When Ann Ngugi ventured into poultry farming 25 years ago, the 67-year-old reveres how the business was lucrative. A tray of 30 eggs would fetch a reasonable profit. It is, however, not the case today.
Over the years, the price of animal feeds has gradually been increasing and she barely makes a profit. “I am just doing poultry farming because it works like any other work,” she says.
She says a 70 kg bag of chick mash now goes for Sh3,330 while for layers, the price is Sh2,650. This high cost combined with cheap imports has made business for farmers like her untenable.
“These feeds are expensive. Sometimes, we would feed the chicken well and you get quality eggs but when you get to the market, you find eggs from Uganda,” says Ngugi. “We sell our eggs at Sh300 a tray yet those from Uganda go for Sh220 for the same tray.”
Because of the imports, she notes that the price is now Sh285. “If the feeds were retailing at Sh2,250 or Sh2,400, I know if I sell a tray at Sh350, I will make good profit,” she says.
“I get 40 trays a day yet the market is flooded with imports from Uganda. That is why you get a farmer who tries this business for one or two years and quits.”
These high prices of feeds, not only affect poultry farmers like Ngugi but also pig and dairy farmers as well. Due to the government’s inaction on the matter as revealed by their umbrella body Association of Kenya Animal Feeds Manufacturers (Akfema), a meeting was held on August 30, 2021, to seek the way forward.
One major challenge, as noted by Akfema secretary general Martin Kinoti is that Kenya does not produce any reasonable quantities of the raw materials used to manufacture the feeds.
They include soybeans and sunflower or cotton whose by-products soya bean meal, sunflower seed cake or meal and cottonseed cake or meal are the major sources of protein in animal feeds.
It was noted that Kenya depends on imports from Zambia, Tanzania, Uganda and Malawi. Such explains why a tray of eggs from Uganda would sell in Kenya for as low as Sh220.
For a Kenyan poultry farmer to make a profit, they have to sell theirs for Sh350. “A bag of layers mash has gone up from Sh3,000 to Sh3,400. In the same period, pig feeds and all other feeds have experienced similar increases,” said Kinoti.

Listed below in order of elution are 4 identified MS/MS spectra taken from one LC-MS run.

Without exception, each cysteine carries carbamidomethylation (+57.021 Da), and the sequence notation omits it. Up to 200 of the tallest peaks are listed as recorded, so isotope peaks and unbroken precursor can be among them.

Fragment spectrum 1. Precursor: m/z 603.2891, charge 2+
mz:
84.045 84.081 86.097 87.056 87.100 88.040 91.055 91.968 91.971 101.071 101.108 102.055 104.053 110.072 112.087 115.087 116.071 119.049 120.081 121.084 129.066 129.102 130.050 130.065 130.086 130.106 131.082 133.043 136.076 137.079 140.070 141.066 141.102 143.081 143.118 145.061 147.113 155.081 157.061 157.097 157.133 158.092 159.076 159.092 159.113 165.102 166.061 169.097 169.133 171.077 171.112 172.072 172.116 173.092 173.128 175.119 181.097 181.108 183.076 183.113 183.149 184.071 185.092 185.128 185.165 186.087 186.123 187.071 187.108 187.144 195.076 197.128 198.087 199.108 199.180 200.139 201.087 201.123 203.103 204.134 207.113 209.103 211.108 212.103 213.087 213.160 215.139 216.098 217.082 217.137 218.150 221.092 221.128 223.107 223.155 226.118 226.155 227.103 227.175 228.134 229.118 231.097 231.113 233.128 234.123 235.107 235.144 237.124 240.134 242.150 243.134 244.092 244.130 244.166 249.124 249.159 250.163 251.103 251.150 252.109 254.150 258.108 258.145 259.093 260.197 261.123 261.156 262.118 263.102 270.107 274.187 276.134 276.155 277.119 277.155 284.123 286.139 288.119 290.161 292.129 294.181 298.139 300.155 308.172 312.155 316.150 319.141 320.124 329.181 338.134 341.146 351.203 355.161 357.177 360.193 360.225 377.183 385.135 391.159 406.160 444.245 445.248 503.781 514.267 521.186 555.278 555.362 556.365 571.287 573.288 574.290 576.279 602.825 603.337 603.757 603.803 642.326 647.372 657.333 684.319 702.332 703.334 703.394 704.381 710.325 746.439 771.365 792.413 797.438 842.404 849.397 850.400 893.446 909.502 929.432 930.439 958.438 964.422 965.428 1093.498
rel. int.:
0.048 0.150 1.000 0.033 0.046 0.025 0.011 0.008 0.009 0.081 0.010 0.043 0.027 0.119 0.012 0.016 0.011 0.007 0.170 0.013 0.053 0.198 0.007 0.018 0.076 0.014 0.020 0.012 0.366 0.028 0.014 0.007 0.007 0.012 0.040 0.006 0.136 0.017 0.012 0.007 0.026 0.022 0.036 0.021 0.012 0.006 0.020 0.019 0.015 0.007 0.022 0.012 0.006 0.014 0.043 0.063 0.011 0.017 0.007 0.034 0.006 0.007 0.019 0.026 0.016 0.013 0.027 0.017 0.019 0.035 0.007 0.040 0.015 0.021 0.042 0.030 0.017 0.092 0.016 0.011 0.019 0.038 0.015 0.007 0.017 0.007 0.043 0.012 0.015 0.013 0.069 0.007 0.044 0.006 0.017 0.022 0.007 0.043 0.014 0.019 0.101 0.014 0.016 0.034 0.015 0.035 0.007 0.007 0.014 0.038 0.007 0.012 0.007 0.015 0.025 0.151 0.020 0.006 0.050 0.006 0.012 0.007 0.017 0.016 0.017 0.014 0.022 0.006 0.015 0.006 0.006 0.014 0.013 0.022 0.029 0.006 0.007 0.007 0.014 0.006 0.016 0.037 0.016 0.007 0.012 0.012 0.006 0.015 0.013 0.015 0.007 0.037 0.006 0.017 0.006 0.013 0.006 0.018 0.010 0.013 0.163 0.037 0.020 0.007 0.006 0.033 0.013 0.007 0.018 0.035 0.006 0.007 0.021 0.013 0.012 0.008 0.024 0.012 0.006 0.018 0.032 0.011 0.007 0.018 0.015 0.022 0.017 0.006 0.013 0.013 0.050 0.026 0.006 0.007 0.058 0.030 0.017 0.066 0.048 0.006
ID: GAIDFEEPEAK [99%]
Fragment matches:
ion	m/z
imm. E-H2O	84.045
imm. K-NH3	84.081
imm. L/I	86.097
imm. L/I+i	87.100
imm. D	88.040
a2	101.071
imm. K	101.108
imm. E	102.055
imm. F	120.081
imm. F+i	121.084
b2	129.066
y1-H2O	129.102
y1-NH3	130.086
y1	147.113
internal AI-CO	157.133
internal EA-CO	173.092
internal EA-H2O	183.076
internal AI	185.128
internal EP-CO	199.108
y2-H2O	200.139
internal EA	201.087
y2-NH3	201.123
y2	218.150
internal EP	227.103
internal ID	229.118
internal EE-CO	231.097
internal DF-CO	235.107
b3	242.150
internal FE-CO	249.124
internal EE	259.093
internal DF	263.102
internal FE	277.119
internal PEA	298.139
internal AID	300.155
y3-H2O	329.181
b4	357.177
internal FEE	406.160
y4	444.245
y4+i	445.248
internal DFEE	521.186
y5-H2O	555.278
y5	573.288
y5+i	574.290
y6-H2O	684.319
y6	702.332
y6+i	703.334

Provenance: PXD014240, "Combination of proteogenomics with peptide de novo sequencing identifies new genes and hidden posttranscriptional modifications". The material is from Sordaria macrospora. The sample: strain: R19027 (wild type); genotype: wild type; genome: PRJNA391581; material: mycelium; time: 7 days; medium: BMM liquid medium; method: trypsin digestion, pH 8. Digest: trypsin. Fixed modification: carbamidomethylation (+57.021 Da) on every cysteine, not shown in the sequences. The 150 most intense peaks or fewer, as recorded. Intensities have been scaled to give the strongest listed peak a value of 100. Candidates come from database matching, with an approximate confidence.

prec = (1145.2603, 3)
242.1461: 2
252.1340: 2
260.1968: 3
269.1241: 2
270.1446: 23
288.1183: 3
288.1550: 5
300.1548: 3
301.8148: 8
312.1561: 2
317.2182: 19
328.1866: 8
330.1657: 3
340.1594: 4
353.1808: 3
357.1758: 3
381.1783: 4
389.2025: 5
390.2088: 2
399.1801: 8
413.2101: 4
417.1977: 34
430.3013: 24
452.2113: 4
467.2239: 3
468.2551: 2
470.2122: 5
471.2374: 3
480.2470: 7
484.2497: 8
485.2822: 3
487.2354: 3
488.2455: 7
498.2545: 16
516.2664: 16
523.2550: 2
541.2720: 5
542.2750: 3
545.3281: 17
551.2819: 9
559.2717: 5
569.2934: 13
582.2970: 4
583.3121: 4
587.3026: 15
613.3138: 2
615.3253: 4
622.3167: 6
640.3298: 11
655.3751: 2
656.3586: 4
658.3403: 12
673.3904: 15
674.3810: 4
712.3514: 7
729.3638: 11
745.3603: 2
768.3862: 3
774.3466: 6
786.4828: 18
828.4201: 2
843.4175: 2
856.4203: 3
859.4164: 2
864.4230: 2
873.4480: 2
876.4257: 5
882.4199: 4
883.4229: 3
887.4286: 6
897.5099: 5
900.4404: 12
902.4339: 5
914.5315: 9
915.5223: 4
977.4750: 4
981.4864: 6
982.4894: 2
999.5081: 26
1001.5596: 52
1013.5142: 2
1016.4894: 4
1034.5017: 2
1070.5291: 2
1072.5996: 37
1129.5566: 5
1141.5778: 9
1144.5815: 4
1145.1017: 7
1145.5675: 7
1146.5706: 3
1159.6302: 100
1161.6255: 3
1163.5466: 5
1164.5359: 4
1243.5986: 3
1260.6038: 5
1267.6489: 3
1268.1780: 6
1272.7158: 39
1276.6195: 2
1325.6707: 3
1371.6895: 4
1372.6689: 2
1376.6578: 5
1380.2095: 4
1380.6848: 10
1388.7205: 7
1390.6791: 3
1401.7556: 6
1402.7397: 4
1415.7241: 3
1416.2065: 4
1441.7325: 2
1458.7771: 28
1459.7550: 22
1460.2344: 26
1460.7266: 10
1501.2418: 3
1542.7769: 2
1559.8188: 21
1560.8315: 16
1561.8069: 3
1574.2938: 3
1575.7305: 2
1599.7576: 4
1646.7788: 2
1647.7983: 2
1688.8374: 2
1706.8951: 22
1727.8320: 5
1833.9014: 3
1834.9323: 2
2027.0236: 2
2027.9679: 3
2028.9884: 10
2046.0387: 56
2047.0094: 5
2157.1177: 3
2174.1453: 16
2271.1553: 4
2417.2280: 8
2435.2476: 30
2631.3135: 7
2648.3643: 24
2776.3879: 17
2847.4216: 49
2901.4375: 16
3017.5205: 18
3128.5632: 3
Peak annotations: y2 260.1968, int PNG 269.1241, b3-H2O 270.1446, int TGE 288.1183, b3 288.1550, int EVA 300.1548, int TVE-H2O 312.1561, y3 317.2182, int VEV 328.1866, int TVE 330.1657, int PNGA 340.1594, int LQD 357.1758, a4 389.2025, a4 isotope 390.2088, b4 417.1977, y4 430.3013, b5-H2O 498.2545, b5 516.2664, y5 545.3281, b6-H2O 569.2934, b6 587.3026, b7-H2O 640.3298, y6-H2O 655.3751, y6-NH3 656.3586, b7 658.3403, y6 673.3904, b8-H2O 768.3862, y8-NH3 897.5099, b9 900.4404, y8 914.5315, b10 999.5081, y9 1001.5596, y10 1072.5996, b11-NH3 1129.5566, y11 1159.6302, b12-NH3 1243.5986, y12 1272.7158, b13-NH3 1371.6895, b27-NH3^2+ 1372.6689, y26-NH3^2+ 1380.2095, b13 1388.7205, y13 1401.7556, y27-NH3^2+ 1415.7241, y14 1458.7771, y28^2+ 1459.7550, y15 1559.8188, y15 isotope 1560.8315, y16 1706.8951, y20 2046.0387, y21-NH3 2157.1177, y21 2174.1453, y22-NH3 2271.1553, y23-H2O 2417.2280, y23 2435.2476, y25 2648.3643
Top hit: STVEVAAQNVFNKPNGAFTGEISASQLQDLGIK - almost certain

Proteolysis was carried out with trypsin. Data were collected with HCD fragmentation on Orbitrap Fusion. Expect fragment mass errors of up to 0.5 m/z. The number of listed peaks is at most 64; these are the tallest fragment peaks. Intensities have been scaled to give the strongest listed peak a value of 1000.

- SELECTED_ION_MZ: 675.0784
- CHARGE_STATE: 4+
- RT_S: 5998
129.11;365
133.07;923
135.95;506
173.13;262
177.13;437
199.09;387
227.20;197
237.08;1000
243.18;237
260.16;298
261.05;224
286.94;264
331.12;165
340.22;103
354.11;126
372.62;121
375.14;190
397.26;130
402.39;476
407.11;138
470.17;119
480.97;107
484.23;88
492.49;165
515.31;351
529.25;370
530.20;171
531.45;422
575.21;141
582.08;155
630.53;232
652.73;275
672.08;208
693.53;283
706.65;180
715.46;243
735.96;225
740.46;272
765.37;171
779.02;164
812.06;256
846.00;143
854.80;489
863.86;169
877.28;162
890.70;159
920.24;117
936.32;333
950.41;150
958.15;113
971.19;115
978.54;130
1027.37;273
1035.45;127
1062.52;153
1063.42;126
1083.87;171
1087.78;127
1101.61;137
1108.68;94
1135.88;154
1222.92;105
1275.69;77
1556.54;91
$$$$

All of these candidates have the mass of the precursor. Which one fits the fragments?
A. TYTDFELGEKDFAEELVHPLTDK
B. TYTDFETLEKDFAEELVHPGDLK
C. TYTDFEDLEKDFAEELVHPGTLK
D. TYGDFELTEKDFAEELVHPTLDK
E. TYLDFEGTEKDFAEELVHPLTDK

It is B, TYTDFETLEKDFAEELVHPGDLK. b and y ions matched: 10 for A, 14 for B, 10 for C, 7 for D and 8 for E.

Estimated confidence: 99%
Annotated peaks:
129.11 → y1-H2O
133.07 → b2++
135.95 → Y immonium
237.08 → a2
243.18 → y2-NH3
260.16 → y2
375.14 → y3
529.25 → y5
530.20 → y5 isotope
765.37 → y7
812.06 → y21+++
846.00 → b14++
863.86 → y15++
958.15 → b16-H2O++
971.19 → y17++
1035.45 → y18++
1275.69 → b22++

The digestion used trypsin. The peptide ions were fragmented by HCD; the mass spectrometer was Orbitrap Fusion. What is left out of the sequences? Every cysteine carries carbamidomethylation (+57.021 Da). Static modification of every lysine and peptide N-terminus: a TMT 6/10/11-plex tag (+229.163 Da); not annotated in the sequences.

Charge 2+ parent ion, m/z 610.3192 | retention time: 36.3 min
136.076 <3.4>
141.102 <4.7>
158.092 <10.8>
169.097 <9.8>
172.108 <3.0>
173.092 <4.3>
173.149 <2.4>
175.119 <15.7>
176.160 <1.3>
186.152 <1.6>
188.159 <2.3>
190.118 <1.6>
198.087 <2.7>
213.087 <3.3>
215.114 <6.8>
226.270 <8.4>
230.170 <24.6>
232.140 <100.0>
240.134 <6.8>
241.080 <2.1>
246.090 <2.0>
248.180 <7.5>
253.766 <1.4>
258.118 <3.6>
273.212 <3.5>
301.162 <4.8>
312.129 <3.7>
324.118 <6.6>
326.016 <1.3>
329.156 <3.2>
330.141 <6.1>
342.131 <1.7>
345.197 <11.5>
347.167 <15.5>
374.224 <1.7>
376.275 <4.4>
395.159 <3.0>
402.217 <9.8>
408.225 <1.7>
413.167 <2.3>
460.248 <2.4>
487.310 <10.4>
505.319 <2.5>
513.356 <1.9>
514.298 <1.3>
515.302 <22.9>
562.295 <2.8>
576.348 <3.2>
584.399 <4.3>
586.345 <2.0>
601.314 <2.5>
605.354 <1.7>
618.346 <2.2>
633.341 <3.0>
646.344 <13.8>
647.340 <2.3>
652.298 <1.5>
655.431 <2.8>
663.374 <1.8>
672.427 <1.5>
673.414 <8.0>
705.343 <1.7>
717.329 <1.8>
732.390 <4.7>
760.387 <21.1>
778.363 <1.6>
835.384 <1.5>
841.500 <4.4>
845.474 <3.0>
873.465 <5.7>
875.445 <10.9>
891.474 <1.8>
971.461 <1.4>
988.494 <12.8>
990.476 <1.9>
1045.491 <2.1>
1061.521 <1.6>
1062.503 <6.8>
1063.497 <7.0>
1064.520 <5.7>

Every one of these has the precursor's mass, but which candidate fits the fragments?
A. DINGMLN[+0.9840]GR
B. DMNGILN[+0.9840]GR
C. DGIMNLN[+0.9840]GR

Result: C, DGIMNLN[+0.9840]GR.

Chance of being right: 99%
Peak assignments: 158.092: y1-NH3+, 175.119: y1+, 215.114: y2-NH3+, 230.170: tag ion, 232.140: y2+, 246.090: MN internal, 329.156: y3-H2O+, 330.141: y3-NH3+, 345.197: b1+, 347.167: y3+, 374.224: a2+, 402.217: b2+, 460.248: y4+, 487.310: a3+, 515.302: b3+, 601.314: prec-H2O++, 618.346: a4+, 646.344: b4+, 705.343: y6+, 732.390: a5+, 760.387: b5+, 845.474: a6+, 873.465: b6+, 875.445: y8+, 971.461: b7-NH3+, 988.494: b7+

A bag of dairy meal has also gone up from Sh2,000 to Sh2,350 as a result of a rise in the price of a kilo of soya beans from Sh70 to Sh130.
Kinoti says the increase in raw materials in the past three months is between 25 per cent to 65 per cent while feeds have gone up between 15 per cent and 20 per cent.
“This has therefore resulted in feed-millers operating at a loss and many of them have already closed down operations,” he said.
Mambo Gathungu, Proprietor Lakeside Dairy says he buys a 70 kg bag of dairy meal for Sh2,250 yet at one point it was Sh1,300.
This increase, he says, has to be shifted to the consumer but the monopoly in the market from giant competitors who have the advantage of economies of scale would make it difficult.
“Due to the economy of scale, some small-scale farmers are opting out. When you find that feeds that were enough for 10 animals can only feed three, a farmer will see they are not making a profit and this is bad for food security,” he says.
But while Kenyan farmers are lamenting the high cost of feeds, the association notes that some of the by-products that can be used to manufacture feeds in the country are being exported to other nations that offer better prices.
These are wheat pollard, wheat bran and maize germ that end up in Arab nations. “The result has been a severe shortage and sharp increase in prices of raw materials. For example, wheat bran prices have moved from Sh17 four months ago to Sh24 today,” says Kinoti.
He says local tax regimes and slow clearance of raw materials when imported do not make the worse situation any easier.